Imperialist restructuring has led to enormous changes in agricultural production in the oppressed countries. They have been more deeply integrated into the workings of an imperialist‑dominated global food system. Agriculture has been further "industrialized" and reshaped to better serve the imperialists. Traditional subsistence farming (based on producing staples like corn, beans, etc.) has more and more been overrun and swallowed up by imperialist‑controlled agribusiness.
India, the world's second most populous country, was one of the U.S.'s prime targets and has been ground zero for this agricultural restructuring. India was a longtime ally of the Soviet Union, and most of its economy was controlled and directed by the Indian state, which represented the interests of Indian capitalism and landed property, including semi-feudal landlordism.
Capitalist Globalization's Devastating Impact on India's Agriculture
India remains a predominantly agrarian society, with over 800 million people (of the 1.2 billion total population)—nearly 70 percent of the population—living in rural areas. Over half of India's workforce of nearly 500 million works in agriculture.6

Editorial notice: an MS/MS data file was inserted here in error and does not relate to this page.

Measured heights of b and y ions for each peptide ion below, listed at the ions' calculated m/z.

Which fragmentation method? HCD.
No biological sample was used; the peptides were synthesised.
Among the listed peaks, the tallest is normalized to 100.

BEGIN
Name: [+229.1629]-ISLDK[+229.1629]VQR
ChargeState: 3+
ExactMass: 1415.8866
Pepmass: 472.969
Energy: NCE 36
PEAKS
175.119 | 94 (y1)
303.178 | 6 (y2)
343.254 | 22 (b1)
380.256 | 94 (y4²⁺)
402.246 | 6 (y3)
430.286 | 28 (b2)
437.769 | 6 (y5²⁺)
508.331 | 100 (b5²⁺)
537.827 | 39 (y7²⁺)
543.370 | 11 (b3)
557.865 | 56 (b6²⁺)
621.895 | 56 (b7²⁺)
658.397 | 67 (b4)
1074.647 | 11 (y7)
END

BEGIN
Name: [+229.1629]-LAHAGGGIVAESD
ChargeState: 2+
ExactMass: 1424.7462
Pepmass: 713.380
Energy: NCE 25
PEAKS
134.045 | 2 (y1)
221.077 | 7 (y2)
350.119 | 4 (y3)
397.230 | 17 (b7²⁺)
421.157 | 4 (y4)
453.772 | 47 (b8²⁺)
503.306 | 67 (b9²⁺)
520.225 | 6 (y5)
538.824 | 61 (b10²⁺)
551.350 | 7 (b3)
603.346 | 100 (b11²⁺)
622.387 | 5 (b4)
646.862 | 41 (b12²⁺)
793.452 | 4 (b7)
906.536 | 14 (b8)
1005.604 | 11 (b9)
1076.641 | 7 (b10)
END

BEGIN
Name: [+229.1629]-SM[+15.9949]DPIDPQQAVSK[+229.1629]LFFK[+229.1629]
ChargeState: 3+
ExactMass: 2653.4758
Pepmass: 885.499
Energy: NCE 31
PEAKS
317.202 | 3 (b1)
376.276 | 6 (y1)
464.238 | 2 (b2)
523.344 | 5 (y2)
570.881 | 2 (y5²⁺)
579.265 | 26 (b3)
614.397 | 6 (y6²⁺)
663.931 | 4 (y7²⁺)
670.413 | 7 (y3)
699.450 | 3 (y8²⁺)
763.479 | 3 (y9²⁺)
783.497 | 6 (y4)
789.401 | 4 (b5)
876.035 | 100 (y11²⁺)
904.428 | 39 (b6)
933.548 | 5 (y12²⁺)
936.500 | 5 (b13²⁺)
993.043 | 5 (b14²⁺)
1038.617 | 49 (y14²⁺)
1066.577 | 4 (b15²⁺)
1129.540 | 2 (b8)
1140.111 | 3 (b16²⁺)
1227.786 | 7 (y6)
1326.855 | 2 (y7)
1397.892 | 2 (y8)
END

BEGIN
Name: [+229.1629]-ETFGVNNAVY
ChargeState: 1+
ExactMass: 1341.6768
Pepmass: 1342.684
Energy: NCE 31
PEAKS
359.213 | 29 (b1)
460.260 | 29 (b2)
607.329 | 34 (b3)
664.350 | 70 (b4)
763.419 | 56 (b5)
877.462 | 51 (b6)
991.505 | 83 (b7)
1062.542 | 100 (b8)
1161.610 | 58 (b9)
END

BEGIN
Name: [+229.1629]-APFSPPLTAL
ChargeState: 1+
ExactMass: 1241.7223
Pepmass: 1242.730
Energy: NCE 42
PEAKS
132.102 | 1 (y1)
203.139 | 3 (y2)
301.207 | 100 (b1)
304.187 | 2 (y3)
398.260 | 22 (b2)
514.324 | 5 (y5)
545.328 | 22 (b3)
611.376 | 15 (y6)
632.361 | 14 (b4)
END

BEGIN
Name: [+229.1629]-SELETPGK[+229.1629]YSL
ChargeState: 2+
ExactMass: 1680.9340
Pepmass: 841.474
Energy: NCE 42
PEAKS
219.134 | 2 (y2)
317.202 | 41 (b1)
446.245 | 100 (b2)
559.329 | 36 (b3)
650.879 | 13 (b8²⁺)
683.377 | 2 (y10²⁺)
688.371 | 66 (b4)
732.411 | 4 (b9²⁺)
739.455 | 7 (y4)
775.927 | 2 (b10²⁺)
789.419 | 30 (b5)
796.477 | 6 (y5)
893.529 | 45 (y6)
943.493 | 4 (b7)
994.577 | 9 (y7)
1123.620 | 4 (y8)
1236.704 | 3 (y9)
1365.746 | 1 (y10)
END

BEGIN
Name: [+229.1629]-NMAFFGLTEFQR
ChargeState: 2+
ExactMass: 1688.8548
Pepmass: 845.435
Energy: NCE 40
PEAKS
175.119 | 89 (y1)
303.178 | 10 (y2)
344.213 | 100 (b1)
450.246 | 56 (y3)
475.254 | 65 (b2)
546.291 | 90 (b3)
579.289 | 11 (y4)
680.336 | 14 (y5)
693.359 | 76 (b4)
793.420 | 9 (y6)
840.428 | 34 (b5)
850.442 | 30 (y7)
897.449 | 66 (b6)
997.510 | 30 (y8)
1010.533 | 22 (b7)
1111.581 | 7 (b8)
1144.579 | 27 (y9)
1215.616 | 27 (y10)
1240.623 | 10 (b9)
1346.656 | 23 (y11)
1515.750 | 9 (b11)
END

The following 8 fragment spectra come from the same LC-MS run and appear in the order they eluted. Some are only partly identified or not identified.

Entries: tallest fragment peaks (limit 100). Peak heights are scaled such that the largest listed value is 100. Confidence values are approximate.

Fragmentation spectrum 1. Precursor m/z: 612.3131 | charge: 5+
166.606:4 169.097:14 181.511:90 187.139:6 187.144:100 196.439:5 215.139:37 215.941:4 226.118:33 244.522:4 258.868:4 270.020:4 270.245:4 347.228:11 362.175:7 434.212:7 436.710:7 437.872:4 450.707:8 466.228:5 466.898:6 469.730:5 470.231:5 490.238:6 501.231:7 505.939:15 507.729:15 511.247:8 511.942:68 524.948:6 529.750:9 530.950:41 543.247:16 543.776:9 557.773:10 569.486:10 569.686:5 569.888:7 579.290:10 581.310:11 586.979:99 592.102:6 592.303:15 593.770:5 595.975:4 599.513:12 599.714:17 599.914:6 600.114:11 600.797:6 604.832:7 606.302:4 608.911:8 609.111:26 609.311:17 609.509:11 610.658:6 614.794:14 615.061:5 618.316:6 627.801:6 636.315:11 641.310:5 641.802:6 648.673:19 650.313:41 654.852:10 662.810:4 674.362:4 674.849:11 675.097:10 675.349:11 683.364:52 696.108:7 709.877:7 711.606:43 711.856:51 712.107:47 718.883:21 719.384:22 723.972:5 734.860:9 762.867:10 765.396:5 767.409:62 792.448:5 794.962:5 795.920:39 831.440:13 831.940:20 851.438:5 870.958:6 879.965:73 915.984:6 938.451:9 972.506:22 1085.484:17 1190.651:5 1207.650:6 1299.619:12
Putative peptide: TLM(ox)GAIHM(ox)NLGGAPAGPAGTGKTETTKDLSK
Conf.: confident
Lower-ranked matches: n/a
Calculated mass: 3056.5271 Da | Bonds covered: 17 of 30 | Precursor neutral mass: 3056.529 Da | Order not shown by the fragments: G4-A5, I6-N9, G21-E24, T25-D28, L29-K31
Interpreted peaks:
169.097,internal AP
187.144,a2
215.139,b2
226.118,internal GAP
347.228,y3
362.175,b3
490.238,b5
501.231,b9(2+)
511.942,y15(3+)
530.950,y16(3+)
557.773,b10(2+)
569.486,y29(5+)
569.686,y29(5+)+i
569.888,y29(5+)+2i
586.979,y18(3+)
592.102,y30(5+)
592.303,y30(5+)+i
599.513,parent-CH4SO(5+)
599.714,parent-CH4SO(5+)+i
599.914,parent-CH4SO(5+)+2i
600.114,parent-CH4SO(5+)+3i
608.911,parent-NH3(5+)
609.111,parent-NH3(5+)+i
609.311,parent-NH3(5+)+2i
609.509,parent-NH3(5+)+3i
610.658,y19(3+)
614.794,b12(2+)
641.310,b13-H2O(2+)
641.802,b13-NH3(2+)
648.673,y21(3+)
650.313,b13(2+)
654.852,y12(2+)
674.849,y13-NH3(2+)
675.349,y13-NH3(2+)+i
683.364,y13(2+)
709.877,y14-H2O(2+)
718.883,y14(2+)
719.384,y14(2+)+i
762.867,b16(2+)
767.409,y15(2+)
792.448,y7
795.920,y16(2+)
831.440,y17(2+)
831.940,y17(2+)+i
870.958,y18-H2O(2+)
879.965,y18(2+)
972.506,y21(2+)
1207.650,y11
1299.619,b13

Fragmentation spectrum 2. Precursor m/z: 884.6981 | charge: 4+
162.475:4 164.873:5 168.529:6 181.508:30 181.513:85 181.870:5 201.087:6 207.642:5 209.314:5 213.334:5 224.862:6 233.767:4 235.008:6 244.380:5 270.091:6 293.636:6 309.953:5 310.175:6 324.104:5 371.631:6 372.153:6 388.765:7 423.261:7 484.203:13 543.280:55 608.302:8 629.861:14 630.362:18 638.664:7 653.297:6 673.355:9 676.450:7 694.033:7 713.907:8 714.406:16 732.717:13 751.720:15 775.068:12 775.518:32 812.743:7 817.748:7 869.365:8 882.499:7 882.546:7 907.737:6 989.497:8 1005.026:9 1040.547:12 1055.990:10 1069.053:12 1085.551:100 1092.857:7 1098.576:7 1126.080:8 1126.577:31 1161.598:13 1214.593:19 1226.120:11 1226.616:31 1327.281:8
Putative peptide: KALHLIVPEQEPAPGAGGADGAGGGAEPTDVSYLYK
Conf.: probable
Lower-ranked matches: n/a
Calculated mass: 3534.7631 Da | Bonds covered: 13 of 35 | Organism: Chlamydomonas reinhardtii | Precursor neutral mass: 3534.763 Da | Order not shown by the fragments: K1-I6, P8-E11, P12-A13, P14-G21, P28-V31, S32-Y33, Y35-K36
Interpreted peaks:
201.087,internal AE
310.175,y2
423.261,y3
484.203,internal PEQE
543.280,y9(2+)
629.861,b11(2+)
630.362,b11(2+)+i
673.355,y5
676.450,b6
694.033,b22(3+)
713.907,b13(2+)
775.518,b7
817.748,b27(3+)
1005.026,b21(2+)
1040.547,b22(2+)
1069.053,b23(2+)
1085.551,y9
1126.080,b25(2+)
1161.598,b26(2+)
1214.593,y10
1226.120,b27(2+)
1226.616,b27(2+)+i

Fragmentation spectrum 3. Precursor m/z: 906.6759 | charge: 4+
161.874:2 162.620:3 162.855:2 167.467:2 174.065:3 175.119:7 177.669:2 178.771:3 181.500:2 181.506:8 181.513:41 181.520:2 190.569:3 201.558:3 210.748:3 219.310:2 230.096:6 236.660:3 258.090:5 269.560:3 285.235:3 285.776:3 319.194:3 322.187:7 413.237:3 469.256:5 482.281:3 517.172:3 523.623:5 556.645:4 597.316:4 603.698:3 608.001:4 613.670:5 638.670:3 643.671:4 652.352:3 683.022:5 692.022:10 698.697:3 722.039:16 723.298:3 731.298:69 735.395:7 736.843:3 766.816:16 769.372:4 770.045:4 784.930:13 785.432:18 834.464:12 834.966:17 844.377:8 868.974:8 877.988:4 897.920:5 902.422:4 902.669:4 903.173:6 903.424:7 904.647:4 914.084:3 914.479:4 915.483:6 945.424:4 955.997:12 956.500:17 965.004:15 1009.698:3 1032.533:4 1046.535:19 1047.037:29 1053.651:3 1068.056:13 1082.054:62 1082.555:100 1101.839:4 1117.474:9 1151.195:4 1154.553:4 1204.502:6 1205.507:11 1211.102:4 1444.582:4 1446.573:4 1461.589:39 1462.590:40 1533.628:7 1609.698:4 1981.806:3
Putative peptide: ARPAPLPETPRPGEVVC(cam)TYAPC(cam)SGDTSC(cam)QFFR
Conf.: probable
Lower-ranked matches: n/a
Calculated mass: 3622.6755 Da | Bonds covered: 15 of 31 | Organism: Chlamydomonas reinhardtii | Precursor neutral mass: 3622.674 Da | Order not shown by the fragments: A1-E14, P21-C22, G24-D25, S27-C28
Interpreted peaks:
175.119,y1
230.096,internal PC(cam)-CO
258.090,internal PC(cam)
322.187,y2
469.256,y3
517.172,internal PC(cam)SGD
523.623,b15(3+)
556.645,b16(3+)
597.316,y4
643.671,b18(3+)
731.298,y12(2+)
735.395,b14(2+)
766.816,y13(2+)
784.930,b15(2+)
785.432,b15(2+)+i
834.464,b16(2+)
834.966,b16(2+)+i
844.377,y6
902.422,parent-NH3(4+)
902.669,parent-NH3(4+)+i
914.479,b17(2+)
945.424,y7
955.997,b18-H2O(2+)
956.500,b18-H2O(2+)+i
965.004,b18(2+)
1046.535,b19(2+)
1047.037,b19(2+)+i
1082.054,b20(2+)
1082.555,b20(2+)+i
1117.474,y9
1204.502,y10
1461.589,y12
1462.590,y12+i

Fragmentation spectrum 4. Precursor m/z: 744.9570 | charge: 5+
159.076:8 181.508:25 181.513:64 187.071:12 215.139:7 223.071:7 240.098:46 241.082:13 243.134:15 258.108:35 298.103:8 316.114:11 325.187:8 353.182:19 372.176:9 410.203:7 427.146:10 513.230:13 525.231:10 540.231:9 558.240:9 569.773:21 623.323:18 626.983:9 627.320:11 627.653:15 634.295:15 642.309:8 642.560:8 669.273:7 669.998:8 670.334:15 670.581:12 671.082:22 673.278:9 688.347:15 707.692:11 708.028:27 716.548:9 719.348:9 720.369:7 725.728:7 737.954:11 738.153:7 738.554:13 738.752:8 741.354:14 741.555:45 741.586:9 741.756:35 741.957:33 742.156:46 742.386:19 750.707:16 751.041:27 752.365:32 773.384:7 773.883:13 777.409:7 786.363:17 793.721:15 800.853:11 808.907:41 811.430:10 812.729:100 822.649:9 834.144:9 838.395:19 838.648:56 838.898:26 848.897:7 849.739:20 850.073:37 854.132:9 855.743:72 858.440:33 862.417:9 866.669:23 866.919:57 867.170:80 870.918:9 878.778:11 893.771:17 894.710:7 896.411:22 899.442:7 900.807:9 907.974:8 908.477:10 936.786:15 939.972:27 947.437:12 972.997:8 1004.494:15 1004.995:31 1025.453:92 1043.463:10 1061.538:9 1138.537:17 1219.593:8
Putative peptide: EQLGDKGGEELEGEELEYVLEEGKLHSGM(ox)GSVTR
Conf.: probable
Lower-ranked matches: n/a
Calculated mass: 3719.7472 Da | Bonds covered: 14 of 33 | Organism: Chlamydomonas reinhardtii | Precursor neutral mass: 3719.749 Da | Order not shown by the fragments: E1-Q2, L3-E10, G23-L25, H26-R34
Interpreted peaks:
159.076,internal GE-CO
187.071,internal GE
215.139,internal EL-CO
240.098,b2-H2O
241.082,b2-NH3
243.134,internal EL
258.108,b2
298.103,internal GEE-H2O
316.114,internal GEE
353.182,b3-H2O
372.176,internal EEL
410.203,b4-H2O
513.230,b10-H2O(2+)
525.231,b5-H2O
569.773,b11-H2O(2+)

The world's capitalist powers say that poor countries being integrated into the world imperialist system will lead to rapid economic growth and development and rising standards of living for all. When President Obama addressed India's Parliament in November 2010, he praised India for not "resisting the global economy," instead becoming "one of its engines." He claimed this had unleashed "an economic marvel that has lifted tens of millions from poverty and created one of the world's largest middle classes," and that advanced technology was now "empowering farmers and women" in India.7
But what globalization has actually meant for the masses of people in India is intensified exploitation, sweatshops, and growing disparity between the rich and poor. After 25 years of market reform, the average calorie intake in India has declined! And globalization has meant the ruin of many farmers, driving them into desperation. Let's look, for example, at how imperialist globalization has affected cotton farmers in India, who are a lot of the farmers committing suicide.
Compete on the Global Market... Or Go Under
Beginning in the 1990s, the U.S., the World Bank, and the IMF pressured India to privatize many of its state-owned enterprises, slash regulations on business, cut spending on social services and subsidies to small farmers, tear down barriers to foreign investment and trade, and integrate its economy, including agriculture, more closely into the imperialist-dominated global capitalist order.